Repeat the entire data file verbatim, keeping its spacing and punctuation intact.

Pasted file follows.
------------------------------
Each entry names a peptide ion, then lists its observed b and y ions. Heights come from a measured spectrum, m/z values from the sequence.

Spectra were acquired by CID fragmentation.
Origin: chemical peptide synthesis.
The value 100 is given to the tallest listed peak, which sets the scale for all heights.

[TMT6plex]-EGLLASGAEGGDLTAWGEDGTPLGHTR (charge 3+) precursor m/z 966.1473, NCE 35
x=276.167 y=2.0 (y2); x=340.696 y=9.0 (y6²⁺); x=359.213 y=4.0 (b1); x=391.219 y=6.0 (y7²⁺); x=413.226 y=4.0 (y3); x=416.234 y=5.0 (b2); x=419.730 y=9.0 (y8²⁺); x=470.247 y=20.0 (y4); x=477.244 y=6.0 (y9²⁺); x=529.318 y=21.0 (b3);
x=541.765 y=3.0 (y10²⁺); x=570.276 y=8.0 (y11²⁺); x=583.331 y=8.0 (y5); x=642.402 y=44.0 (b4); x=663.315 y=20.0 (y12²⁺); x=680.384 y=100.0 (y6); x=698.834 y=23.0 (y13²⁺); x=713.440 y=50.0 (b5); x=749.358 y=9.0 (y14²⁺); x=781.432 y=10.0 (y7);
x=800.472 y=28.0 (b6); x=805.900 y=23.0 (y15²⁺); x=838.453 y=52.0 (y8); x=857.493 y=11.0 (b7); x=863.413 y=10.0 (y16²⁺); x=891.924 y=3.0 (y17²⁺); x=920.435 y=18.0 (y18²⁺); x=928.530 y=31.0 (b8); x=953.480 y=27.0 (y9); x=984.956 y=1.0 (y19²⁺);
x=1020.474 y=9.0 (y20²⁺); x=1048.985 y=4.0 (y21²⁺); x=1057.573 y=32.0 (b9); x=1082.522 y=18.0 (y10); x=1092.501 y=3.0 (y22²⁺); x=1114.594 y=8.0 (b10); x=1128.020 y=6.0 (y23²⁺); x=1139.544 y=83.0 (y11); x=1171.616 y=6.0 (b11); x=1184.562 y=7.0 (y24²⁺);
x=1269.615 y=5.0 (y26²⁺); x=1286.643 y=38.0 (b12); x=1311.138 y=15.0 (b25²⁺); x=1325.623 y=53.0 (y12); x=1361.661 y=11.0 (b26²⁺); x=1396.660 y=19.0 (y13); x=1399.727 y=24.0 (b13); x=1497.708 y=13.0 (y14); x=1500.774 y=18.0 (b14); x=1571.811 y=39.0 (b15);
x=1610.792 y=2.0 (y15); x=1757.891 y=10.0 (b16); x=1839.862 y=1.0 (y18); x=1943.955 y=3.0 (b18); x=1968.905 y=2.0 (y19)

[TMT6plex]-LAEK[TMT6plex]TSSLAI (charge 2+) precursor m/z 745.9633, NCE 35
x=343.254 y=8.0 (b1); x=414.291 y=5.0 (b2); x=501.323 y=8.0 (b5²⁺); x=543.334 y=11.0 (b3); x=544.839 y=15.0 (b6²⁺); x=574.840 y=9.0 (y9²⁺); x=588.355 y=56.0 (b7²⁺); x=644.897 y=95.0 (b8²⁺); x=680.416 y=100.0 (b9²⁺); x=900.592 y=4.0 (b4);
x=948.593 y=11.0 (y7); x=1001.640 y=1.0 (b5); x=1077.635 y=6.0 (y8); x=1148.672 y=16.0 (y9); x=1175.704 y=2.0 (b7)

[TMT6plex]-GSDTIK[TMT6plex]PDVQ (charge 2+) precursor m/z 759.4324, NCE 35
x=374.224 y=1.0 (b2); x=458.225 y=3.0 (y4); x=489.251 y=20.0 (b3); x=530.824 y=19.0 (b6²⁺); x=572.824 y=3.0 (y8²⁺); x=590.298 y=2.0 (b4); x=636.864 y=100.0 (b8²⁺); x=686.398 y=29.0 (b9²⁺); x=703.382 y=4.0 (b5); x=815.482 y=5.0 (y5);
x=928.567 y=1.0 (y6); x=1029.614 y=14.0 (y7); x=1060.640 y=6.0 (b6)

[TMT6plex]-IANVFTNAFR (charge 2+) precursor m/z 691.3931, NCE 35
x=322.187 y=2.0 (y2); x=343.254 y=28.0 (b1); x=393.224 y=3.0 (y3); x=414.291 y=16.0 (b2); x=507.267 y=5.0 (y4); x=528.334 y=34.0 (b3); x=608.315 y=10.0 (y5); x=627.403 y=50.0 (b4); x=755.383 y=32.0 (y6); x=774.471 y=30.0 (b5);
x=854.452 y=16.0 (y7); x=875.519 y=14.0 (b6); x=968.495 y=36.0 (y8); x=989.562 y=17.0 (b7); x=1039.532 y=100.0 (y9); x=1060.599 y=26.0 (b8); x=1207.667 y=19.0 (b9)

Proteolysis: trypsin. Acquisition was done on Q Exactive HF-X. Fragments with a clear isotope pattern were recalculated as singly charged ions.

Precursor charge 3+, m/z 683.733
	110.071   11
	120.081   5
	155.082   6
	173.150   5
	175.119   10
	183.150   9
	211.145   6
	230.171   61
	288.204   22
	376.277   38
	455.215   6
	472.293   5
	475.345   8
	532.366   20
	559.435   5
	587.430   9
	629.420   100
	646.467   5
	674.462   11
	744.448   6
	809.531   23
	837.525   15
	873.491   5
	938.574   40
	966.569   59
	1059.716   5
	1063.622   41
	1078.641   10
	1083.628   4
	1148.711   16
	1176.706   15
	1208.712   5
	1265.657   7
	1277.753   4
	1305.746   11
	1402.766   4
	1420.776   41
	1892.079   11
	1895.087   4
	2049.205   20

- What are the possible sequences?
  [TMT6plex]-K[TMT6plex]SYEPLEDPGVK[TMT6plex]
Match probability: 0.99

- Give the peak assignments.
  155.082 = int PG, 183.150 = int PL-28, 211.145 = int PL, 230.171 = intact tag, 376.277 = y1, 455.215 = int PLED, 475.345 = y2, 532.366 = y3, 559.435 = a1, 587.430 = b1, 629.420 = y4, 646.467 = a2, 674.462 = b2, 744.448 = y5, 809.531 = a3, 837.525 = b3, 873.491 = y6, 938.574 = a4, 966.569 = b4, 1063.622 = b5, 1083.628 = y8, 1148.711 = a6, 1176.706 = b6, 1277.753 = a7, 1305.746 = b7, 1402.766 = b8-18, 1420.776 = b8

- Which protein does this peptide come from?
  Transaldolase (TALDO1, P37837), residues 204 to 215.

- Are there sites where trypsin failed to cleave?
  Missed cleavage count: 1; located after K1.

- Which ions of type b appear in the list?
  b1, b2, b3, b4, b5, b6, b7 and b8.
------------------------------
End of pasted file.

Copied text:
Each entry names a peptide ion, then lists its observed b and y ions. Heights come from a measured spectrum, m/z values from the sequence.

Spectra were acquired by CID fragmentation.
Origin: chemical peptide synthesis.
The value 100 is given to the tallest listed peak, which sets the scale for all heights.

[TMT6plex]-EGLLASGAEGGDLTAWGEDGTPLGHTR (charge 3+) precursor m/z 966.1473, NCE 35
x=276.167 y=2.0 (y2); x=340.696 y=9.0 (y6²⁺); x=359.213 y=4.0 (b1); x=391.219 y=6.0 (y7²⁺); x=413.226 y=4.0 (y3); x=416.234 y=5.0 (b2); x=419.730 y=9.0 (y8²⁺); x=470.247 y=20.0 (y4); x=477.244 y=6.0 (y9²⁺); x=529.318 y=21.0 (b3);
x=541.765 y=3.0 (y10²⁺); x=570.276 y=8.0 (y11²⁺); x=583.331 y=8.0 (y5); x=642.402 y=44.0 (b4); x=663.315 y=20.0 (y12²⁺); x=680.384 y=100.0 (y6); x=698.834 y=23.0 (y13²⁺); x=713.440 y=50.0 (b5); x=749.358 y=9.0 (y14²⁺); x=781.432 y=10.0 (y7);
x=800.472 y=28.0 (b6); x=805.900 y=23.0 (y15²⁺); x=838.453 y=52.0 (y8); x=857.493 y=11.0 (b7); x=863.413 y=10.0 (y16²⁺); x=891.924 y=3.0 (y17²⁺); x=920.435 y=18.0 (y18²⁺); x=928.530 y=31.0 (b8); x=953.480 y=27.0 (y9); x=984.956 y=1.0 (y19²⁺);
x=1020.474 y=9.0 (y20²⁺); x=1048.985 y=4.0 (y21²⁺); x=1057.573 y=32.0 (b9); x=1082.522 y=18.0 (y10); x=1092.501 y=3.0 (y22²⁺); x=1114.594 y=8.0 (b10); x=1128.020 y=6.0 (y23²⁺); x=1139.544 y=83.0 (y11); x=1171.616 y=6.0 (b11); x=1184.562 y=7.0 (y24²⁺);
x=1269.615 y=5.0 (y26²⁺); x=1286.643 y=38.0 (b12); x=1311.138 y=15.0 (b25²⁺); x=1325.623 y=53.0 (y12); x=1361.661 y=11.0 (b26²⁺); x=1396.660 y=19.0 (y13); x=1399.727 y=24.0 (b13); x=1497.708 y=13.0 (y14); x=1500.774 y=18.0 (b14); x=1571.811 y=39.0 (b15);
x=1610.792 y=2.0 (y15); x=1757.891 y=10.0 (b16); x=1839.862 y=1.0 (y18); x=1943.955 y=3.0 (b18); x=1968.905 y=2.0 (y19)

[TMT6plex]-LAEK[TMT6plex]TSSLAI (charge 2+) precursor m/z 745.9633, NCE 35
x=343.254 y=8.0 (b1); x=414.291 y=5.0 (b2); x=501.323 y=8.0 (b5²⁺); x=543.334 y=11.0 (b3); x=544.839 y=15.0 (b6²⁺); x=574.840 y=9.0 (y9²⁺); x=588.355 y=56.0 (b7²⁺); x=644.897 y=95.0 (b8²⁺); x=680.416 y=100.0 (b9²⁺); x=900.592 y=4.0 (b4);
x=948.593 y=11.0 (y7); x=1001.640 y=1.0 (b5); x=1077.635 y=6.0 (y8); x=1148.672 y=16.0 (y9); x=1175.704 y=2.0 (b7)

[TMT6plex]-GSDTIK[TMT6plex]PDVQ (charge 2+) precursor m/z 759.4324, NCE 35
x=374.224 y=1.0 (b2); x=458.225 y=3.0 (y4); x=489.251 y=20.0 (b3); x=530.824 y=19.0 (b6²⁺); x=572.824 y=3.0 (y8²⁺); x=590.298 y=2.0 (b4); x=636.864 y=100.0 (b8²⁺); x=686.398 y=29.0 (b9²⁺); x=703.382 y=4.0 (b5); x=815.482 y=5.0 (y5);
x=928.567 y=1.0 (y6); x=1029.614 y=14.0 (y7); x=1060.640 y=6.0 (b6)

[TMT6plex]-IANVFTNAFR (charge 2+) precursor m/z 691.3931, NCE 35
x=322.187 y=2.0 (y2); x=343.254 y=28.0 (b1); x=393.224 y=3.0 (y3); x=414.291 y=16.0 (b2); x=507.267 y=5.0 (y4); x=528.334 y=34.0 (b3); x=608.315 y=10.0 (y5); x=627.403 y=50.0 (b4); x=755.383 y=32.0 (y6); x=774.471 y=30.0 (b5);
x=854.452 y=16.0 (y7); x=875.519 y=14.0 (b6); x=968.495 y=36.0 (y8); x=989.562 y=17.0 (b7); x=1039.532 y=100.0 (y9); x=1060.599 y=26.0 (b8); x=1207.667 y=19.0 (b9)

Proteolysis: trypsin. Acquisition was done on Q Exactive HF-X. Fragments with a clear isotope pattern were recalculated as singly charged ions.

Precursor charge 3+, m/z 683.733
	110.071   11
	120.081   5
	155.082   6
	173.150   5
	175.119   10
	183.150   9
	211.145   6
	230.171   61
	288.204   22
	376.277   38
	455.215   6
	472.293   5
	475.345   8
	532.366   20
	559.435   5
	587.430   9
	629.420   100
	646.467   5
	674.462   11
	744.448   6
	809.531   23
	837.525   15
	873.491   5
	938.574   40
	966.569   59
	1059.716   5
	1063.622   41
	1078.641   10
	1083.628   4
	1148.711   16
	1176.706   15
	1208.712   5
	1265.657   7
	1277.753   4
	1305.746   11
	1402.766   4
	1420.776   41
	1892.079   11
	1895.087   4
	2049.205   20

- What are the possible sequences?
  [TMT6plex]-K[TMT6plex]SYEPLEDPGVK[TMT6plex]
Match probability: 0.99

- Give the peak assignments.
  155.082 = int PG, 183.150 = int PL-28, 211.145 = int PL, 230.171 = intact tag, 376.277 = y1, 455.215 = int PLED, 475.345 = y2, 532.366 = y3, 559.435 = a1, 587.430 = b1, 629.420 = y4, 646.467 = a2, 674.462 = b2, 744.448 = y5, 809.531 = a3, 837.525 = b3, 873.491 = y6, 938.574 = a4, 966.569 = b4, 1063.622 = b5, 1083.628 = y8, 1148.711 = a6, 1176.706 = b6, 1277.753 = a7, 1305.746 = b7, 1402.766 = b8-18, 1420.776 = b8

- Which protein does this peptide come from?
  Transaldolase (TALDO1, P37837), residues 204 to 215.

- Are there sites where trypsin failed to cleave?
  Missed cleavage count: 1; located after K1.

- Which ions of type b appear in the list?
  b1, b2, b3, b4, b5, b6, b7 and b8.